Alzheimer's disease continues to be one of the most prevalent conditions to face the senior community, with the number of individuals with Alzheimer's disease growing each and every year. While there are a number of serious side effects that come with this condition, one side effect of Alzheimer's that many seniors aren't aware of is the financial burden on this disease.
Approximately 5.2 million people in the United States today have Alzheimer's disease and that number is expected to triple by the year 2050. The average individual with Alzheimer's disease is expected to live between 8-10 years after their diagnosis, meaning seniors and their families must be able to cover care for at least a decade if not longer.
The cost of care for an individual with Alzheimer's disease can be extremely expensive and can quickly deplete any person's savings. The average assisted living facility in the United States costs around $43,000 per year. However, more and more individuals with Alzheimer's disease are in need of care beyond that which is offered in assisted living facilities. Many times, as the disease progresses, seniors will need to go to a nursing home in order to get the care they need. The average semi-private room in a nursing home costs over $80,000 a year, according to the Alzheimer's Association. As for those who want a private room in a nursing home, they can expect to pay around $253 per day or over $92,000 per year for that private room.
Other families will choose to have in home health care for their loved one but this can cost over $20 per hour, while adult day care, supplemented by care from a family member can cost around $60 per day. In addition to paying for the cost of care, senior family members will also need to be able to step in and cover things like bills, benefit claims, investment decisions and preparing tax returns.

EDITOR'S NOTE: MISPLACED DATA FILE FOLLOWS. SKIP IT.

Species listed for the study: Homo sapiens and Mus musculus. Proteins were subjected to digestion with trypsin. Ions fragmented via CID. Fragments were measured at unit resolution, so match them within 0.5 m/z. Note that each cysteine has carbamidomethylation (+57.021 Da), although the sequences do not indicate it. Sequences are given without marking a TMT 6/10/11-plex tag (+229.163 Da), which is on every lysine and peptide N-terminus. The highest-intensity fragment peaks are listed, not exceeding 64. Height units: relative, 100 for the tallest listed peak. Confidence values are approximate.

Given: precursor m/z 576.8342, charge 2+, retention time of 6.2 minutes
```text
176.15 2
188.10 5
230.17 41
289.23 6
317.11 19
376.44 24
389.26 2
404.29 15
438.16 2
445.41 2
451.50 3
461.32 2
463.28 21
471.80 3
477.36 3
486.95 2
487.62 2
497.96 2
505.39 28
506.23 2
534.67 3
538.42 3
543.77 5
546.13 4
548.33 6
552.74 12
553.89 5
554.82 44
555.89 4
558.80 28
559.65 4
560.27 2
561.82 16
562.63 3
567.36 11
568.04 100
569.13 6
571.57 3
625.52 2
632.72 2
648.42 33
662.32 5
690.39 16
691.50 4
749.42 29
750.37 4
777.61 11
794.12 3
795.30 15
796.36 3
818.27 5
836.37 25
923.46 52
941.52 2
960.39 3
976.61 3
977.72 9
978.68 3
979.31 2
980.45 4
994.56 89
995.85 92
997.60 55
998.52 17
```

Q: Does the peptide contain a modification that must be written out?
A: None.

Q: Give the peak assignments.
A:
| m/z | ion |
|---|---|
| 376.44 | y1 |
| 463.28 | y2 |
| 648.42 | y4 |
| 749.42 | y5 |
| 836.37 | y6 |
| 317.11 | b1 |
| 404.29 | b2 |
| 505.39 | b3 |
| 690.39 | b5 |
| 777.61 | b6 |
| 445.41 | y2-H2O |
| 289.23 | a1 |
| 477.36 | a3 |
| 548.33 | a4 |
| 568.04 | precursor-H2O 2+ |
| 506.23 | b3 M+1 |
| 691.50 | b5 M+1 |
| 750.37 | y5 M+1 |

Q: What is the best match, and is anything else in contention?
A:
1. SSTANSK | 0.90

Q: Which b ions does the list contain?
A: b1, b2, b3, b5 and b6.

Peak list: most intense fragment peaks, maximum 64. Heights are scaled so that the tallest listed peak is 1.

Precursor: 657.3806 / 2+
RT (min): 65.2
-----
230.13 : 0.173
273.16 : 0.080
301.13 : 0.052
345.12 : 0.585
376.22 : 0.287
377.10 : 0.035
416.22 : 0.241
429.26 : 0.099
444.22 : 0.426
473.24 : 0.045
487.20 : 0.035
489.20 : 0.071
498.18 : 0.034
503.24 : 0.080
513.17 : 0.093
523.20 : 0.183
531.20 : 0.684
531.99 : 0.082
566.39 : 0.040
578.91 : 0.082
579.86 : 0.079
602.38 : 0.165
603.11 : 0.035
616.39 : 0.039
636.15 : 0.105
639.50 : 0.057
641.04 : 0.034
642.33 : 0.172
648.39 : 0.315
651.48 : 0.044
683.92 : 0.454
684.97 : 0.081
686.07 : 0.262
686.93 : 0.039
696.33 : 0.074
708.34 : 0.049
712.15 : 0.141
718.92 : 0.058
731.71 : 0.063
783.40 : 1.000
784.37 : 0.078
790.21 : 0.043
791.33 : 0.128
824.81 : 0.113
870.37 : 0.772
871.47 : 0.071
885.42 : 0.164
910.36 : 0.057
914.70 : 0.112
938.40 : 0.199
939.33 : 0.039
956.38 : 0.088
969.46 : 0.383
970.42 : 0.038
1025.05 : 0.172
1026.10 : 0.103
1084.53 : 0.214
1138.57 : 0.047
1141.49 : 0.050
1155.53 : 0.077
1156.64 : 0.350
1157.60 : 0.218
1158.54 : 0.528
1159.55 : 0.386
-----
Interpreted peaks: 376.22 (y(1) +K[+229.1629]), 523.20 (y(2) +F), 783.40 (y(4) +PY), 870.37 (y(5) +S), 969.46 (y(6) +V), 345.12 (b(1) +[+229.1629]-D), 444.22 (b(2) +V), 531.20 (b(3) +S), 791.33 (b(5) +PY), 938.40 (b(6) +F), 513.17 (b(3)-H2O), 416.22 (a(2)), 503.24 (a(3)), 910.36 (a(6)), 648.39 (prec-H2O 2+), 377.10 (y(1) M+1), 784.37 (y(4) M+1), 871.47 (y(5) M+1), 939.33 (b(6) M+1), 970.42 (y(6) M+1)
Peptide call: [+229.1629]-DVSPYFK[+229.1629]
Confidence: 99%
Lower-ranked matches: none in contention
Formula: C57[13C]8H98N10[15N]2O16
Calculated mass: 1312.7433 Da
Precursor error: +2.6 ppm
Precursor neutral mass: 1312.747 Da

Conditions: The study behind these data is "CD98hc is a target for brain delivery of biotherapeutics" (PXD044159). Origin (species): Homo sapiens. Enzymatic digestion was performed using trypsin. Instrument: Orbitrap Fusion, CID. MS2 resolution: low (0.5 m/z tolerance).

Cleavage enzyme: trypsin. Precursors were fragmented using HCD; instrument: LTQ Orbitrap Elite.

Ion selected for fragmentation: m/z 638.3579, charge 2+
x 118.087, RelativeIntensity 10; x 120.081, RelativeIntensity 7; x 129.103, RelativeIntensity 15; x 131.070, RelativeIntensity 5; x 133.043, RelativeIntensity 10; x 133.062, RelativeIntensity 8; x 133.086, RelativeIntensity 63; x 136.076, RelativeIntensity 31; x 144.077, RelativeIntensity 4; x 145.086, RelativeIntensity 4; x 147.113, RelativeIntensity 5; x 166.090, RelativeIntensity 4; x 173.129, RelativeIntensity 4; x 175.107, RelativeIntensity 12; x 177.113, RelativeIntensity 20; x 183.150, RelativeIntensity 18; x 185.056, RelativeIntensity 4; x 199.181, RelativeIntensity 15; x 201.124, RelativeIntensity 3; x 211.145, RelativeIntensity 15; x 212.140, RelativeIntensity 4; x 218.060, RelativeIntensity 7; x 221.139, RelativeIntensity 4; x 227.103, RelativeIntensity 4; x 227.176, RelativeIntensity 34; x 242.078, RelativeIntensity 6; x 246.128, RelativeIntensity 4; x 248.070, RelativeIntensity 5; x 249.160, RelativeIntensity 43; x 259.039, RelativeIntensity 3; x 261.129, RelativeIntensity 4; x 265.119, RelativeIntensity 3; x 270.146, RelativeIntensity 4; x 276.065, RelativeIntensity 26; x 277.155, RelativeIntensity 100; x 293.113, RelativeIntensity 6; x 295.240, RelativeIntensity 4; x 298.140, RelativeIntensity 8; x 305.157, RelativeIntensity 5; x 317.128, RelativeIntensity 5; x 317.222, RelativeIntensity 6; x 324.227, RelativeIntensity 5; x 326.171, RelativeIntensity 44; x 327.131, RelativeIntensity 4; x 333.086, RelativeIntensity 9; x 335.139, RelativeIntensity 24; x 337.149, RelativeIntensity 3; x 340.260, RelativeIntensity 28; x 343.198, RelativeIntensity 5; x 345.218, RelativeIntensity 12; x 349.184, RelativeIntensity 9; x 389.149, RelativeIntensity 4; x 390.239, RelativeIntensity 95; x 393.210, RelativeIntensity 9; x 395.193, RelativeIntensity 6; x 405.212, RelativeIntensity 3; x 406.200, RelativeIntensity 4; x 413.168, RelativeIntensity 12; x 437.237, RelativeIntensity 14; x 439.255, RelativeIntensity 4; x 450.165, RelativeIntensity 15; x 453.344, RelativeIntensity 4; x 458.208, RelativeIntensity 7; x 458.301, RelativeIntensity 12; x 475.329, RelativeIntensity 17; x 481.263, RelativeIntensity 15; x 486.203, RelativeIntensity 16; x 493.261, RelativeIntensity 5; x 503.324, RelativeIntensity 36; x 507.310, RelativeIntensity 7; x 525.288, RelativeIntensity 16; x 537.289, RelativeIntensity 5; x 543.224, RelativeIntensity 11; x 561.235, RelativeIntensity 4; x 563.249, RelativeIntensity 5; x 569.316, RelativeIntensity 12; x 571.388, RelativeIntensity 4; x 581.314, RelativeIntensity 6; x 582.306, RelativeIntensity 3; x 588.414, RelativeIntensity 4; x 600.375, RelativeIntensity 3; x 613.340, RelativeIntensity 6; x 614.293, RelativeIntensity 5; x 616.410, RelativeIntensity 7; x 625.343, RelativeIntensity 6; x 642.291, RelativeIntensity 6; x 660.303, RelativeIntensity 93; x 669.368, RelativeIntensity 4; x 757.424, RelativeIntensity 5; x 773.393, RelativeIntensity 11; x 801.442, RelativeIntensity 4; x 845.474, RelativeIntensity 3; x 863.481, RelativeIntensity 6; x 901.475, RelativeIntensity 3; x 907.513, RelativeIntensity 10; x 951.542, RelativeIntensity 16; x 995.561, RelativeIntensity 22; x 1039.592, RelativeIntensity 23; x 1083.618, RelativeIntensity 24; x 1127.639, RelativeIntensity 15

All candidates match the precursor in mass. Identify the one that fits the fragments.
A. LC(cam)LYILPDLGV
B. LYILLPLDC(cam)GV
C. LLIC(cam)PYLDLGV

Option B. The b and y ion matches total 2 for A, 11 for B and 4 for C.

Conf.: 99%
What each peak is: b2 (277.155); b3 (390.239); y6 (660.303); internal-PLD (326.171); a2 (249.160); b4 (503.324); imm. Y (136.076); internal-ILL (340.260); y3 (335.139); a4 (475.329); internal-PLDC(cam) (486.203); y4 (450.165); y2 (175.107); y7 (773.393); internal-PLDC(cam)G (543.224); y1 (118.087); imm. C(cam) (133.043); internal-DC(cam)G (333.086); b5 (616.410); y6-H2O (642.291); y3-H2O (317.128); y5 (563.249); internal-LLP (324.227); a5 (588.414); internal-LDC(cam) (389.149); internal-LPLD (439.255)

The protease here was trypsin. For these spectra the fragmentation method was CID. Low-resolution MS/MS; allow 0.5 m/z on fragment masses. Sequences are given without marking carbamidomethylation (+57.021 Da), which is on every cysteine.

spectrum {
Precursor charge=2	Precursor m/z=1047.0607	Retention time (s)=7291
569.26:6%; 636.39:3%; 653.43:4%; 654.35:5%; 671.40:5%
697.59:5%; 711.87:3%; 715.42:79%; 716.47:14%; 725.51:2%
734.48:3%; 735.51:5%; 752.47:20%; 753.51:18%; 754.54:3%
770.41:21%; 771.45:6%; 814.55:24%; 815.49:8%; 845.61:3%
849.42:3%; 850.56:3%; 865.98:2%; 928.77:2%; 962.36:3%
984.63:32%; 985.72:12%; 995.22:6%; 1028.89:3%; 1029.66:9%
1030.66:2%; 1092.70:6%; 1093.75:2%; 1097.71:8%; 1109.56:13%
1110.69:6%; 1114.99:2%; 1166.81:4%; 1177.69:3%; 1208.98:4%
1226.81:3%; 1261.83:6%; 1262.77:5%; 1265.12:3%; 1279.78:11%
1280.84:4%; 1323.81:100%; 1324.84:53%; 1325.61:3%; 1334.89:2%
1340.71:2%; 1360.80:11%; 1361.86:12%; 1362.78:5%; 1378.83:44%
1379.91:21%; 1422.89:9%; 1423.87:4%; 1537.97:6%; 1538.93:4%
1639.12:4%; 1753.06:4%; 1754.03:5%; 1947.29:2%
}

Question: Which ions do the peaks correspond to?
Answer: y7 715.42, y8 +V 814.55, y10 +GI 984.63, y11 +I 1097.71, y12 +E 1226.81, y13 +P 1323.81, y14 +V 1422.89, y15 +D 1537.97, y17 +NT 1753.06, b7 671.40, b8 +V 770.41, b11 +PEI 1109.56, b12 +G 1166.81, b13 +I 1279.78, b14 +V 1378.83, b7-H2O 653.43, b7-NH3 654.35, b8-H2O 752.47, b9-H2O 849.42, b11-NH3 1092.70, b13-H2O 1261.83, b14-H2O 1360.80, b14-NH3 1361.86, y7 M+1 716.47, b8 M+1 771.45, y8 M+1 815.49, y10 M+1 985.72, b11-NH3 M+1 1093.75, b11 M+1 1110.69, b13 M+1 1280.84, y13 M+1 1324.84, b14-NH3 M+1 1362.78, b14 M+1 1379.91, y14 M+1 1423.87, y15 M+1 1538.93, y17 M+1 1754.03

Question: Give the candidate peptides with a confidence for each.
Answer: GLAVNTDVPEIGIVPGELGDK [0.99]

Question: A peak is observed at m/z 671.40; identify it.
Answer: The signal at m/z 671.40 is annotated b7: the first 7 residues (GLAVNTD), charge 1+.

Unfortunately, these are not expenses that Medicare will cover. While some of the ongoing medical treatments may be covered by Medicare, room and board for facilities such as nursing homes will not. For many families, this is an extremely difficult financial burden and one that can be extremely hard to handle. Other expenses include medical treatments, medical equipment, home safety modifications, mobility aides, prescription drugs, personal care supplies, transportation services and more.
With this in mind, it is extremely important for seniors and their families to try to plan ahead as much as possible and to save even more should they need some type of Alzheimer's care. Financial arrangements should also be made immediately once the senior is diagnosed, even if they don't need care right away. The good news is, there are professional legal and financial advisors available that specialize in preparing for and covering the costs of Alzheimer's care and these individuals can help any family make the preparations they need to cover their loved one's care needs.
The more prepared a family is, the more prepared they will be to help their loved one get the care and attention that they need and deserve.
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